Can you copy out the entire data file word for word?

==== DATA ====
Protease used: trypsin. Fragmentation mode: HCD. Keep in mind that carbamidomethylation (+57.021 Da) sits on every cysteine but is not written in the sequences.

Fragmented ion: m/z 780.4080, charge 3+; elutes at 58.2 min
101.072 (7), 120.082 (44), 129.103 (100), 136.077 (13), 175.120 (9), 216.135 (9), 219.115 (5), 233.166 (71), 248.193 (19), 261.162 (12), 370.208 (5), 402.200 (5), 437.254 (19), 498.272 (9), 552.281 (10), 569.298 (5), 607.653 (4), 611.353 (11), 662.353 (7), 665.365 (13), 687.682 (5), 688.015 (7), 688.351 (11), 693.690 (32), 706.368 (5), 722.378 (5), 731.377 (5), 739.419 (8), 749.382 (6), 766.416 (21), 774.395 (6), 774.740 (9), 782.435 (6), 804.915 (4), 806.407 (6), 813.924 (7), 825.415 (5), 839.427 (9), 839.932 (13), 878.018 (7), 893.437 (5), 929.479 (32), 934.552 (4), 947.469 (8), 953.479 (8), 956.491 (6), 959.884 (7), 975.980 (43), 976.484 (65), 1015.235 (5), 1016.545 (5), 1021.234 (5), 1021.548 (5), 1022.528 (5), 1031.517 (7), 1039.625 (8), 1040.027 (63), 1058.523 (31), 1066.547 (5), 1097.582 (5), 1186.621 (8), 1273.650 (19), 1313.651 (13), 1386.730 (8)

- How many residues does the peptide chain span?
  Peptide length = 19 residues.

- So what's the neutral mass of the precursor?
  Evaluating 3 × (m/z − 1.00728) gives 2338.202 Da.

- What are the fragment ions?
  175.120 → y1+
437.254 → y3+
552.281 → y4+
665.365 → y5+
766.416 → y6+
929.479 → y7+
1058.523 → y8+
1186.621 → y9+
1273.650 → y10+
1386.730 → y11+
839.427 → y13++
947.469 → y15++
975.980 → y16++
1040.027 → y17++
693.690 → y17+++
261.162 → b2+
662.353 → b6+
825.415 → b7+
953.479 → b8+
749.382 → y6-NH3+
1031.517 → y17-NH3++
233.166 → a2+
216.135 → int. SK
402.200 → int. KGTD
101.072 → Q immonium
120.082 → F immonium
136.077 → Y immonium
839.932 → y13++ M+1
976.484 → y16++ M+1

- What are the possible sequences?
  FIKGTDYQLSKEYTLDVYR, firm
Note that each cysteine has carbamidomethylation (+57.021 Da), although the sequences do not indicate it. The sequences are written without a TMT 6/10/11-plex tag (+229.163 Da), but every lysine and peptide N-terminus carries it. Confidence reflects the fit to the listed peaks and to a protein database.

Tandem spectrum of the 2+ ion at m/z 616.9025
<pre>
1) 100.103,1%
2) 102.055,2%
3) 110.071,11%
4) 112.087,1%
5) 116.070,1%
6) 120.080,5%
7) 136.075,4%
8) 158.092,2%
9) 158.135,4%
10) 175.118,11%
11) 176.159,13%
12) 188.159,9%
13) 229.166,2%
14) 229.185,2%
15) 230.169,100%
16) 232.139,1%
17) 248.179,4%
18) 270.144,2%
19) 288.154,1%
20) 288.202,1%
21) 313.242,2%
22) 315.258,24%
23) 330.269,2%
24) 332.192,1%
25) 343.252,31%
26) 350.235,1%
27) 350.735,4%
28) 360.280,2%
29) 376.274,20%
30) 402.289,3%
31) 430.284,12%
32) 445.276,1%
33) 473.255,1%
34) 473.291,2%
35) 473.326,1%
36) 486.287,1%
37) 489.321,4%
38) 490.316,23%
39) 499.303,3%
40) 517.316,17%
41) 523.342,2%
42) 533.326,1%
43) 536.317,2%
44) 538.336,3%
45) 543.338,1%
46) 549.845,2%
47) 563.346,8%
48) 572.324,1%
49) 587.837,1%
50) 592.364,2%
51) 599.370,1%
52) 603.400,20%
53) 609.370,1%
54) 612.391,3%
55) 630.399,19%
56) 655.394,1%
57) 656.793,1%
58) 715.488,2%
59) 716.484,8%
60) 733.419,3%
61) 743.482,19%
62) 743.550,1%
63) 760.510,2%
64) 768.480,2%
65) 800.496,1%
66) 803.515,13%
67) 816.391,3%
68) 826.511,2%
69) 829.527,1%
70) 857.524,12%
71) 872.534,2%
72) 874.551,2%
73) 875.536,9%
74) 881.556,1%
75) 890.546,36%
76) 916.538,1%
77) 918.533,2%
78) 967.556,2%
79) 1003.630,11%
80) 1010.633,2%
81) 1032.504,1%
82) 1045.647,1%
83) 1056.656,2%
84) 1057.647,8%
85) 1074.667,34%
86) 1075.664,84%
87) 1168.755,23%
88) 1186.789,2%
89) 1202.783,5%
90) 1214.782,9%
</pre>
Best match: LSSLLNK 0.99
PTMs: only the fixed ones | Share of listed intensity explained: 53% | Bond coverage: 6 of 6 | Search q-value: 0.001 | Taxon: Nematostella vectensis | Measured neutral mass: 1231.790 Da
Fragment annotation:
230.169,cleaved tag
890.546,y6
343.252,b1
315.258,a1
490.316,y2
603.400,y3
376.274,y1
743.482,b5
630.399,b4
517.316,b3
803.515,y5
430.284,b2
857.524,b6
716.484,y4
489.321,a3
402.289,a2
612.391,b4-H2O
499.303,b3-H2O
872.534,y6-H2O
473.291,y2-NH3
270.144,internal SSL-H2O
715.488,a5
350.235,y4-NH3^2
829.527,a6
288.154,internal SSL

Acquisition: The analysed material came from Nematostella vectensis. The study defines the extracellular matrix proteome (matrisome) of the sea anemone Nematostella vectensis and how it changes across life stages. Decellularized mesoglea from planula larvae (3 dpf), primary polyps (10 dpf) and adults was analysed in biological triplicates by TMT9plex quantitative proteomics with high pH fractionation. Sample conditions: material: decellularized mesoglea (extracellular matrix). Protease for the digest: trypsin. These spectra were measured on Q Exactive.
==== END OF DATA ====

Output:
Protease used: trypsin. Fragmentation mode: HCD. Keep in mind that carbamidomethylation (+57.021 Da) sits on every cysteine but is not written in the sequences.

Fragmented ion: m/z 780.4080, charge 3+; elutes at 58.2 min
101.072 (7), 120.082 (44), 129.103 (100), 136.077 (13), 175.120 (9), 216.135 (9), 219.115 (5), 233.166 (71), 248.193 (19), 261.162 (12), 370.208 (5), 402.200 (5), 437.254 (19), 498.272 (9), 552.281 (10), 569.298 (5), 607.653 (4), 611.353 (11), 662.353 (7), 665.365 (13), 687.682 (5), 688.015 (7), 688.351 (11), 693.690 (32), 706.368 (5), 722.378 (5), 731.377 (5), 739.419 (8), 749.382 (6), 766.416 (21), 774.395 (6), 774.740 (9), 782.435 (6), 804.915 (4), 806.407 (6), 813.924 (7), 825.415 (5), 839.427 (9), 839.932 (13), 878.018 (7), 893.437 (5), 929.479 (32), 934.552 (4), 947.469 (8), 953.479 (8), 956.491 (6), 959.884 (7), 975.980 (43), 976.484 (65), 1015.235 (5), 1016.545 (5), 1021.234 (5), 1021.548 (5), 1022.528 (5), 1031.517 (7), 1039.625 (8), 1040.027 (63), 1058.523 (31), 1066.547 (5), 1097.582 (5), 1186.621 (8), 1273.650 (19), 1313.651 (13), 1386.730 (8)

- How many residues does the peptide chain span?
  Peptide length = 19 residues.

- So what's the neutral mass of the precursor?
  Evaluating 3 × (m/z − 1.00728) gives 2338.202 Da.

- What are the fragment ions?
  175.120 → y1+
437.254 → y3+
552.281 → y4+
665.365 → y5+
766.416 → y6+
929.479 → y7+
1058.523 → y8+
1186.621 → y9+
1273.650 → y10+
1386.730 → y11+
839.427 → y13++
947.469 → y15++
975.980 → y16++
1040.027 → y17++
693.690 → y17+++
261.162 → b2+
662.353 → b6+
825.415 → b7+
953.479 → b8+
749.382 → y6-NH3+
1031.517 → y17-NH3++
233.166 → a2+
216.135 → int. SK
402.200 → int. KGTD
101.072 → Q immonium
120.082 → F immonium
136.077 → Y immonium
839.932 → y13++ M+1
976.484 → y16++ M+1

- What are the possible sequences?
  FIKGTDYQLSKEYTLDVYR, firm
Note that each cysteine has carbamidomethylation (+57.021 Da), although the sequences do not indicate it. The sequences are written without a TMT 6/10/11-plex tag (+229.163 Da), but every lysine and peptide N-terminus carries it. Confidence reflects the fit to the listed peaks and to a protein database.

Tandem spectrum of the 2+ ion at m/z 616.9025
<pre>
1) 100.103,1%
2) 102.055,2%
3) 110.071,11%
4) 112.087,1%
5) 116.070,1%
6) 120.080,5%
7) 136.075,4%
8) 158.092,2%
9) 158.135,4%
10) 175.118,11%
11) 176.159,13%
12) 188.159,9%
13) 229.166,2%
14) 229.185,2%
15) 230.169,100%
16) 232.139,1%
17) 248.179,4%
18) 270.144,2%
19) 288.154,1%
20) 288.202,1%
21) 313.242,2%
22) 315.258,24%
23) 330.269,2%
24) 332.192,1%
25) 343.252,31%
26) 350.235,1%
27) 350.735,4%
28) 360.280,2%
29) 376.274,20%
30) 402.289,3%
31) 430.284,12%
32) 445.276,1%
33) 473.255,1%
34) 473.291,2%
35) 473.326,1%
36) 486.287,1%
37) 489.321,4%
38) 490.316,23%
39) 499.303,3%
40) 517.316,17%
41) 523.342,2%
42) 533.326,1%
43) 536.317,2%
44) 538.336,3%
45) 543.338,1%
46) 549.845,2%
47) 563.346,8%
48) 572.324,1%
49) 587.837,1%
50) 592.364,2%
51) 599.370,1%
52) 603.400,20%
53) 609.370,1%
54) 612.391,3%
55) 630.399,19%
56) 655.394,1%
57) 656.793,1%
58) 715.488,2%
59) 716.484,8%
60) 733.419,3%
61) 743.482,19%
62) 743.550,1%
63) 760.510,2%
64) 768.480,2%
65) 800.496,1%
66) 803.515,13%
67) 816.391,3%
68) 826.511,2%
69) 829.527,1%
70) 857.524,12%
71) 872.534,2%
72) 874.551,2%
73) 875.536,9%
74) 881.556,1%
75) 890.546,36%
76) 916.538,1%
77) 918.533,2%
78) 967.556,2%
79) 1003.630,11%
80) 1010.633,2%
81) 1032.504,1%
82) 1045.647,1%
83) 1056.656,2%
84) 1057.647,8%
85) 1074.667,34%
86) 1075.664,84%
87) 1168.755,23%
88) 1186.789,2%
89) 1202.783,5%
90) 1214.782,9%
</pre>
Best match: LSSLLNK 0.99
PTMs: only the fixed ones | Share of listed intensity explained: 53% | Bond coverage: 6 of 6 | Search q-value: 0.001 | Taxon: Nematostella vectensis | Measured neutral mass: 1231.790 Da
Fragment annotation:
230.169,cleaved tag
890.546,y6
343.252,b1
315.258,a1
490.316,y2
603.400,y3
376.274,y1
743.482,b5
630.399,b4
517.316,b3
803.515,y5
430.284,b2
857.524,b6
716.484,y4
489.321,a3
402.289,a2
612.391,b4-H2O
499.303,b3-H2O
872.534,y6-H2O
473.291,y2-NH3
270.144,internal SSL-H2O
715.488,a5
350.235,y4-NH3^2
829.527,a6
288.154,internal SSL

Acquisition: The analysed material came from Nematostella vectensis. The study defines the extracellular matrix proteome (matrisome) of the sea anemone Nematostella vectensis and how it changes across life stages. Decellularized mesoglea from planula larvae (3 dpf), primary polyps (10 dpf) and adults was analysed in biological triplicates by TMT9plex quantitative proteomics with high pH fractionation. Sample conditions: material: decellularized mesoglea (extracellular matrix). Protease for the digest: trypsin. These spectra were measured on Q Exactive.